Of the temper and feelings in relation to myself of some of the members selected for the performance of this duty I have nothing to say. That was a matter entirely within the discretion of the House of Representatives. But that committee, taking a different view of its duty from that which I should have supposed had led to its creation, instead of confining itself to the objections urged against the bill availed itself of the occasion formally to arraign the motives of the President for others of his acts since his induction into office. In the absence of all proof and, as I am bound to declare, against all law or precedent in parliamentary proceedings, and at the same time in a manner which it would be difficult to reconcile with the comity hitherto sacredly observed in the intercourse between independent and coordinate departments of the Government, it has assailed my whole official conduct without the shadow of a pretext for such assault, and, stopping short of impeachment, has charged me, nevertheless, with offenses declared to deserve impeachment.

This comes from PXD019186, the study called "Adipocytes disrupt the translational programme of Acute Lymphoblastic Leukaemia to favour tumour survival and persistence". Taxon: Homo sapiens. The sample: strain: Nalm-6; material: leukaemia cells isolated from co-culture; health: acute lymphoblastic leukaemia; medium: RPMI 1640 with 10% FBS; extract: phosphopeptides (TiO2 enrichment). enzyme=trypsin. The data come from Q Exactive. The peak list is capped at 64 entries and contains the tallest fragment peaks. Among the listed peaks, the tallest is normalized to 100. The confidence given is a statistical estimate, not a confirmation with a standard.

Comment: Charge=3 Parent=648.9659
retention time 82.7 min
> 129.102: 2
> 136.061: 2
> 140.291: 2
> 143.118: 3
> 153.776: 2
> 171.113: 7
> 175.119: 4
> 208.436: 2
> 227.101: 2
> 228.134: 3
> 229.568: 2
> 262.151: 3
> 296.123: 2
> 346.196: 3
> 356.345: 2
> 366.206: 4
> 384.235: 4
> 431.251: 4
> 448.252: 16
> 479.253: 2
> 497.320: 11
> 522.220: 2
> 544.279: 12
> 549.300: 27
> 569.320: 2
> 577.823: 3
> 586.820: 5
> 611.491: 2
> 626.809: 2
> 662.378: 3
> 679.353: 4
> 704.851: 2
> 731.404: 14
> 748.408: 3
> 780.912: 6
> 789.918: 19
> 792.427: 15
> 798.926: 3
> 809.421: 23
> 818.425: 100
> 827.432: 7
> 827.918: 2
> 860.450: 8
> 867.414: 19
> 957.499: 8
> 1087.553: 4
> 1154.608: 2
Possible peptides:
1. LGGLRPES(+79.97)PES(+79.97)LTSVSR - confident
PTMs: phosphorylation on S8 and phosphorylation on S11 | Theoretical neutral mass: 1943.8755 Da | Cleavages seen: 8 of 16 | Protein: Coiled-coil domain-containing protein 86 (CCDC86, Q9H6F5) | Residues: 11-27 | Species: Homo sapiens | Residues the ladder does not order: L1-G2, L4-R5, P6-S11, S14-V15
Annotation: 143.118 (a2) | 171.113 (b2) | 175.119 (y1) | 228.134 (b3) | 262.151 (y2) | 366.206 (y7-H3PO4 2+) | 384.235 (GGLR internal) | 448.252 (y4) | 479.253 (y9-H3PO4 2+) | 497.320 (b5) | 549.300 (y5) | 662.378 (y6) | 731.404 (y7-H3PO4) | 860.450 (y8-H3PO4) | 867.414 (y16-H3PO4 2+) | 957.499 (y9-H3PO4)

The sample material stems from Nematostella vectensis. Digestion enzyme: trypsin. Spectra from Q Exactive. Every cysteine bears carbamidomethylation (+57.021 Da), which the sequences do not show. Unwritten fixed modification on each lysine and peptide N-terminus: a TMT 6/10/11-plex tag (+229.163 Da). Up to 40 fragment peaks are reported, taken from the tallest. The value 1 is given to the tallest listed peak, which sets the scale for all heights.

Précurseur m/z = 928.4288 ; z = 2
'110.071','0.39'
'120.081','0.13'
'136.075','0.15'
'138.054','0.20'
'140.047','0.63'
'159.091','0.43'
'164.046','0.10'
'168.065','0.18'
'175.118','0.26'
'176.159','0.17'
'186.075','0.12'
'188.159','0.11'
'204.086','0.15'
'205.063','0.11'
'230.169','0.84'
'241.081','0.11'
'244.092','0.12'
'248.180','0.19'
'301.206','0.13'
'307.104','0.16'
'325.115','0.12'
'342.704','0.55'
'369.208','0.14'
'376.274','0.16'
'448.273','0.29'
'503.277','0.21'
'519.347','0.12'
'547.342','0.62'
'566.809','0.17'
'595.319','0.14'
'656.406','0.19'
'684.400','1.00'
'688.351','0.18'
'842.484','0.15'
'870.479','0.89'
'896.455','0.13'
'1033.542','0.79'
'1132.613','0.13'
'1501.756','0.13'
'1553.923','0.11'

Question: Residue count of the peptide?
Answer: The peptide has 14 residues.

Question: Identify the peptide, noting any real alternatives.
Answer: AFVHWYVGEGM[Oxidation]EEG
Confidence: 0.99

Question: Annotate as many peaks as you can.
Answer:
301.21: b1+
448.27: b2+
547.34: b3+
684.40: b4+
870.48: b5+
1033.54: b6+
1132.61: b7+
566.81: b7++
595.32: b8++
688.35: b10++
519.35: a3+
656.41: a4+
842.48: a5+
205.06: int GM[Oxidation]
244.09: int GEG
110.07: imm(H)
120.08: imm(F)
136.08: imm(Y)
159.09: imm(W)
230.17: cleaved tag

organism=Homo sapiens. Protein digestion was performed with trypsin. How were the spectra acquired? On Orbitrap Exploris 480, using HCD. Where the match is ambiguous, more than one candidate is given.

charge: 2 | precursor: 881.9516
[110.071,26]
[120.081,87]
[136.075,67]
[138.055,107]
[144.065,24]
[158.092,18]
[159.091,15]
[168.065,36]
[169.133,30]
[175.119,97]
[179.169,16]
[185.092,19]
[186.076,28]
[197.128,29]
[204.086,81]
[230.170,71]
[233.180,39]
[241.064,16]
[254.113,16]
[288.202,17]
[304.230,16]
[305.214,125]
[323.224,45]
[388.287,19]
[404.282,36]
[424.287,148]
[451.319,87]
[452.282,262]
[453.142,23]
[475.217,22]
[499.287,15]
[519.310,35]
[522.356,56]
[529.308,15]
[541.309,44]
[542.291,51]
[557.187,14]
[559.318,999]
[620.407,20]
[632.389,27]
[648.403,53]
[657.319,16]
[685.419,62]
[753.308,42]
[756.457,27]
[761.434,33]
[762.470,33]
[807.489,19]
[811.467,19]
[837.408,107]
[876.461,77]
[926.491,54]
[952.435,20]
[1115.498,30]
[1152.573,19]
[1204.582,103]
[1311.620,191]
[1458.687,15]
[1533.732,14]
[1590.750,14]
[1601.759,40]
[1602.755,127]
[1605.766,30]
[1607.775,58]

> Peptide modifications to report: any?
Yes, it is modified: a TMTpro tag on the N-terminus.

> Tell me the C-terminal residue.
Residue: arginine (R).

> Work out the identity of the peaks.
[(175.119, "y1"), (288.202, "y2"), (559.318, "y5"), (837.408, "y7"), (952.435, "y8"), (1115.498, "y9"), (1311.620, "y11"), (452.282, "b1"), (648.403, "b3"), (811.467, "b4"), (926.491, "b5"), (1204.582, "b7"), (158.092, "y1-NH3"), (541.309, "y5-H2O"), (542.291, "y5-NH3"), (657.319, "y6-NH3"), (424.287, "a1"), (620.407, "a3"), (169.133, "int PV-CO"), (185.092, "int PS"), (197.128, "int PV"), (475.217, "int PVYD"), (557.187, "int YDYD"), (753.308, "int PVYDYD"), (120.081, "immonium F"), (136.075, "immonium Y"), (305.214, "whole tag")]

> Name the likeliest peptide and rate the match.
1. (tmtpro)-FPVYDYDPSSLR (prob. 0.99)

Had the extraordinary report which the committee thus made to the House been permitted to remain without the sanction of the latter, I should not have uttered a regret or complaint upon the subject. But unaccompanied as it is by any particle of testimony to support the charges it contains, without a deliberate examination, almost without any discussion, the House of Representatives has been pleased to adopt it as its own, and thereby to become my accuser before the country and before the world. The high character of such an accuser, the gravity of the charges which have been made, and the judgment pronounced against me by the adoption of the report upon a distinct and separate vote of the House leave me no alternative but to enter my solemn protest against this proceeding as unjust to myself as a man, as an invasion of my constitutional powers as Chief Magistrate of the American people, and as a violation in my person of rights secured to every citizen by the laws and the Constitution. That Constitution has intrusted to the House of Representatives the sole power of impeachment. Such impeachment is required to be tried before the most august tribunal known to our institutions. The Senate of the United States, composed of the representatives of the sovereignty of the States, is converted into a hall of justice, and in order to insure the strictest observance of the rules of evidence and of legal procedure the Chief Justice of the United States, the highest judicial functionary of the land, is required to preside over its deliberations. In the presence of such a judicatory the voice of faction is presumed to be silent, and the sentence of guilt or innocence is pronounced under the most solemn sanctions of religion, of honor, and of law. To such a tribunal does the Constitution authorize the House of Representatives to carry up its accusations against any chief of the executive department whom it may believe to be guilty of high crimes and misdemeanors. Before that tribunal the accused is confronted with his accusers, and may demand the privilege, which the justice of the common law secures to the humblest citizen, of a full, patient, and impartial inquiry into the facts, upon the testimony of witnesses rigidly cross-examined and deposing in the face of day. If such a proceeding had been adopted toward me, unjust as I should certainly have regarded it, I should, I trust, have met with a becoming constancy a trial as painful as it would have been undeserved. I would have manifested by a profound submission to the laws of my country my perfect faith in her justice, and, relying on the purity of my motives and the rectitude of my conduct, should have looked forward with confidence to a triumphant refutation in the presence of that country and by the solemn judgment of such a tribunal not only of whatever charges might have been formally preferred against me, but of all the calumnies of which I have hitherto been the unresisting victim. As it is, I have been accused without evidence and condemned without a hearing. As far as such proceedings can accomplish it, I am deprived of public confidence in the administration of the Government and denied even the boast of a good name--a name transmitted to me from a patriot father, prized as my proudest inheritance, and carefully preserved for those who are to come after me as the most precious of all earthly possessions. I am not only subjected to imputations affecting my character as an individual, but am charged with offenses against the country so grave and so heinous as to deserve public disgrace and disfranchisement. I am charged with violating pledges which I never gave, and, because I execute what I believe to be the law, with usurping powers not conferred by law, and, above all, with using the powers conferred upon the President by the Constitution from corrupt motives and for unwarrantable ends. And these charges are made without any particle of evidence to sustain them, and, as I solemnly affirm, without any foundation in truth.